Facebook is working hard on technology that would allow it to use encrypted information as a part of its targeted advertising. That's according to reporting from The Information, which noted that Facebook has been hiring experts in homomorphic encryption. 

That technology is meant to allow data analysis on encrypted information without revealing or exposing its contents. In theory, that would allow medical researchers, for example, to look for rare diseases across wide sets of data, without compromising patient privacy. It also would enable fraud detection without decrypting account information, which would make it more vulnerable to hackers. 

It's not surprising that Facebook would be interested in the technology, though, as, The Information points out, it's relatively new to the field. Facebook's entire business model is built around its ability to gather information about its users' activity, interactions, and conversations, and then use that to show what it calls "personalized ads." 

End-to-end encryption, like the kind used in messaging services like WhatsApp, which is owned by Facebook, makes it impossible for the social media giant to collect data. It's one of the reasons that Facebook hasn't been able to monetize WhatsApp the way it does the Facebook app. But, to users, that's a benefit, not a problem to be solved.

Besides, I can't be the only one who thinks that Facebook is missing an important piece here. Facebook seems to assume that its customers are interested in encryption solely to keep their information safe from cyber threats. To that end, it's true that I've never met anyone who wants hackers to get into their account or snoop on their private messages.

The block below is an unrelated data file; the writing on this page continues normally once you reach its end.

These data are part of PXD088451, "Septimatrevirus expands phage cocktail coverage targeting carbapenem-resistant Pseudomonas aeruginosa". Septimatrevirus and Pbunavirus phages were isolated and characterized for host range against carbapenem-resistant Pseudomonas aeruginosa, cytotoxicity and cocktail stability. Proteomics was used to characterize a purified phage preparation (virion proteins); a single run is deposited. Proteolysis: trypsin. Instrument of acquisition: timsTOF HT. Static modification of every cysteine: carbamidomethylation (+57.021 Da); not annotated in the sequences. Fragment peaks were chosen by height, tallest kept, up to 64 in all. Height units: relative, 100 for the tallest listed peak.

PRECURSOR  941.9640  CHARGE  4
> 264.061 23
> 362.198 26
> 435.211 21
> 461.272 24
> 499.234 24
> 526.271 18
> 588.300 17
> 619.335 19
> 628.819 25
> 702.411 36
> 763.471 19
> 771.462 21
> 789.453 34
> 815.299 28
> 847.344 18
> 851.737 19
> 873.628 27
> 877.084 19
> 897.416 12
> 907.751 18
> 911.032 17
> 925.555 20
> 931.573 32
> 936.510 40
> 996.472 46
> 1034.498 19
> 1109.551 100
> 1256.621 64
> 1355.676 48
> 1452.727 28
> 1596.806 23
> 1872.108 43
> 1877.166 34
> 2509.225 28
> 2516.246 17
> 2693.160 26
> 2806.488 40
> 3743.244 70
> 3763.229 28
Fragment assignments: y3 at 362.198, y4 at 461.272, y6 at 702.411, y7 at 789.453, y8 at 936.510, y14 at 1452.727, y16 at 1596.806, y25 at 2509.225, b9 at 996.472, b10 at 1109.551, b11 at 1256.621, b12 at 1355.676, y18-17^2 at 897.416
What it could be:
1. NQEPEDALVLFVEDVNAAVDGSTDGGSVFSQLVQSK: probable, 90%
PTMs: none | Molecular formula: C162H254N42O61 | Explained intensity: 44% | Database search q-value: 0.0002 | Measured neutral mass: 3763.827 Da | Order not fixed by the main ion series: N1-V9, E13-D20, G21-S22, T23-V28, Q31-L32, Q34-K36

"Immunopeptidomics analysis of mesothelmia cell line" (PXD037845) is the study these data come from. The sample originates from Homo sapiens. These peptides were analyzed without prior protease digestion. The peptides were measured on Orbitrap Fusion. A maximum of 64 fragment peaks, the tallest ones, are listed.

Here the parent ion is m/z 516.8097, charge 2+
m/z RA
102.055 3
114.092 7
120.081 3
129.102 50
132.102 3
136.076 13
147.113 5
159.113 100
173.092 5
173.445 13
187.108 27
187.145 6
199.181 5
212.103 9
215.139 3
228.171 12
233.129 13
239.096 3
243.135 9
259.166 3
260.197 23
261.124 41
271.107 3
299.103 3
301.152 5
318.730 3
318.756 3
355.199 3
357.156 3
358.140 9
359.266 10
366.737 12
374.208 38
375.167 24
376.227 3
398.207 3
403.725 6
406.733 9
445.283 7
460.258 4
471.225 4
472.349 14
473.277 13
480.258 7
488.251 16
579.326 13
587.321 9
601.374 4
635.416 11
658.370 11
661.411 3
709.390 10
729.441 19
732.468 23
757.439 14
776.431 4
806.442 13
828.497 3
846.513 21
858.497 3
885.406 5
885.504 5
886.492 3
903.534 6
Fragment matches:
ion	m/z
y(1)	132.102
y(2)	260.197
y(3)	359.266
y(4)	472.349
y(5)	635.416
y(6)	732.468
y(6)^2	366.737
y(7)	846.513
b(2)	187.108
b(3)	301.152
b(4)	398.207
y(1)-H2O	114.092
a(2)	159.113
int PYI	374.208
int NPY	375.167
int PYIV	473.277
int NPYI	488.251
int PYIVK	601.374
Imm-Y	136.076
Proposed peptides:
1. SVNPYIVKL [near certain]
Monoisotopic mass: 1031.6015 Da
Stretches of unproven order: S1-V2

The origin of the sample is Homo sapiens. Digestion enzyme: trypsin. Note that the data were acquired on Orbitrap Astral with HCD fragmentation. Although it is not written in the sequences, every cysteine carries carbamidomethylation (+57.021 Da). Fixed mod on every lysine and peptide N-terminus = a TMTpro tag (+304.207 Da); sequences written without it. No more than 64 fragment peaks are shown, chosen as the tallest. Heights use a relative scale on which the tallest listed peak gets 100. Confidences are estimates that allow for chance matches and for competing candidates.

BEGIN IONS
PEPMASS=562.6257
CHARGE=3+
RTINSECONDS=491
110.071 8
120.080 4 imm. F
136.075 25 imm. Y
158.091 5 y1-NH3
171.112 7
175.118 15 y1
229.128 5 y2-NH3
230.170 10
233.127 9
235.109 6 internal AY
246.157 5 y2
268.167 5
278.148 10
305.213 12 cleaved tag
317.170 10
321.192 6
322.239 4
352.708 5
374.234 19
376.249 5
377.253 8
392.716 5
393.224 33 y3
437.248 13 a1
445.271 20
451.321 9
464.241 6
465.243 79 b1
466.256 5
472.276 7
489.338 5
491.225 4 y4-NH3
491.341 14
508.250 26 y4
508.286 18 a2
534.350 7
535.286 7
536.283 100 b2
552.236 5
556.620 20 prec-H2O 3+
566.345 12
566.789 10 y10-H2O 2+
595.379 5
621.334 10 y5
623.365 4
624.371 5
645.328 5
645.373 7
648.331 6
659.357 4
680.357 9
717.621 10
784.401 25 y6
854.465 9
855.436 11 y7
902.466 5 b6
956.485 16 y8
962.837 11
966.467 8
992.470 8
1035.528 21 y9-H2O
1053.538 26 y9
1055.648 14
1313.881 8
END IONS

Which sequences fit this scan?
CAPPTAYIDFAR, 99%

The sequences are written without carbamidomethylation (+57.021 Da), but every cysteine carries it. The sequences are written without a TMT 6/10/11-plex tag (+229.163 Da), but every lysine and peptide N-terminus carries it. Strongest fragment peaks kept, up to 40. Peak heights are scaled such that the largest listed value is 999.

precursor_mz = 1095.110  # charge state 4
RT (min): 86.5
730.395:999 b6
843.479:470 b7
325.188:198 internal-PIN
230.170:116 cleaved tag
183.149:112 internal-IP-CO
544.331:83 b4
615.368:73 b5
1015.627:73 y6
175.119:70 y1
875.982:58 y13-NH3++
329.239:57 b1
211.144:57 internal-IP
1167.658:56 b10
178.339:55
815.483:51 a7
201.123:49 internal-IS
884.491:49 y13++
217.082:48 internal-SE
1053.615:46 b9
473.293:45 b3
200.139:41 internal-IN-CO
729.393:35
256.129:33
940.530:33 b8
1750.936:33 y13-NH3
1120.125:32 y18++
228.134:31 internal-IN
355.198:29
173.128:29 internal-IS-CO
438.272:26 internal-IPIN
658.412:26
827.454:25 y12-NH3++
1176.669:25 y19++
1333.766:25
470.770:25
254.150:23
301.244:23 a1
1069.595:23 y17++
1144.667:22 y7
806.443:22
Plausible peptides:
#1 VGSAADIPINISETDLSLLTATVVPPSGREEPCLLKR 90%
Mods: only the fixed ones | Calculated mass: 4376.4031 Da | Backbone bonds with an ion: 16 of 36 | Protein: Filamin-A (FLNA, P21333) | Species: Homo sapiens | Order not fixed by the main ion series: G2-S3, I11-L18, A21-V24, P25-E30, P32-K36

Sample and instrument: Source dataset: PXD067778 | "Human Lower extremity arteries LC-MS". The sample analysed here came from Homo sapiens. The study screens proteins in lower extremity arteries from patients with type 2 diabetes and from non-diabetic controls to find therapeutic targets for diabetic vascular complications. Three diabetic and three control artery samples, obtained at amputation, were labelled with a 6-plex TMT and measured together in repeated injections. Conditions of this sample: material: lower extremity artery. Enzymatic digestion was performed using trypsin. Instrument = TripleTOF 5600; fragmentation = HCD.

The thing is, the same thing is true about Facebook. Most of Facebook's users, especially those using WhatsApp, for example, would very much like to keep their personal information private from Facebook. And I've never met anyone who thought that what Facebook, or any of its apps, really needs is more ads.

More important, coming up with a way to keep information encrypted but readable by Facebook defeats the point entirely. Sure, I can understand why Facebook would want to do this, but the company clearly isn't thinking about what actually matters to users, which isn't the appearance of privacy but actual privacy. 

It's actually something Facebook has talked about many times. I remember hearing the company's VP of policy, Erin Egan, at CES in 2019 talk about how everything Facebook does is with "privacy by design." There were 200 or so people in the room, all of whom audibly laughed because no one outside of Facebook believes that's true. 

It's actually quite revealing, however. Facebook clearly thinks that if it gives people encryption to protect their data from "bad guys," people will be fine with the company doing whatever it wants with the information it collects. Never mind that a handful of leaks over the past few years demonstrate it's not even particularly good at that.

There's really a bigger issue here, to be honest. Facebook isn't capable of seeing itself the way the rest of the world does. Facebook's founder, Mark Zuckerberg, isn't able to imagine that Facebook could be going too far because he only sees the company through his own best intentions. He only sees it as the version that exists in his mind--a version with a noble purpose: "to give people the power to build community and bring the world closer together."

The problem is, that isn't how other people see Facebook. Most people, despite using Facebook as a convenient place to keep in touch with friends or family, see it as a place that foments division through amplifying divisive content and misinformation. They see it as a place that "must be listening to my conversations," because of the "creepy ads" it shows in their news feed. 

Those ads, driven by gathering as much information as possible, are highly profitable, and it isn't hard to see why they would distort Facebook's version of reality. Money has a way of doing that, and there's simply too much money to be made collecting personal data. It really doesn't matter if you talk about doing it in a way--as Egan did--that "privacy is protected," on Facebook.

No one outside of Facebook thinks that's what privacy means. In fact, when it comes to abusing privacy, Facebook is one of the bad guys. If only the company understood that people want their data kept private from everyone, including Facebook.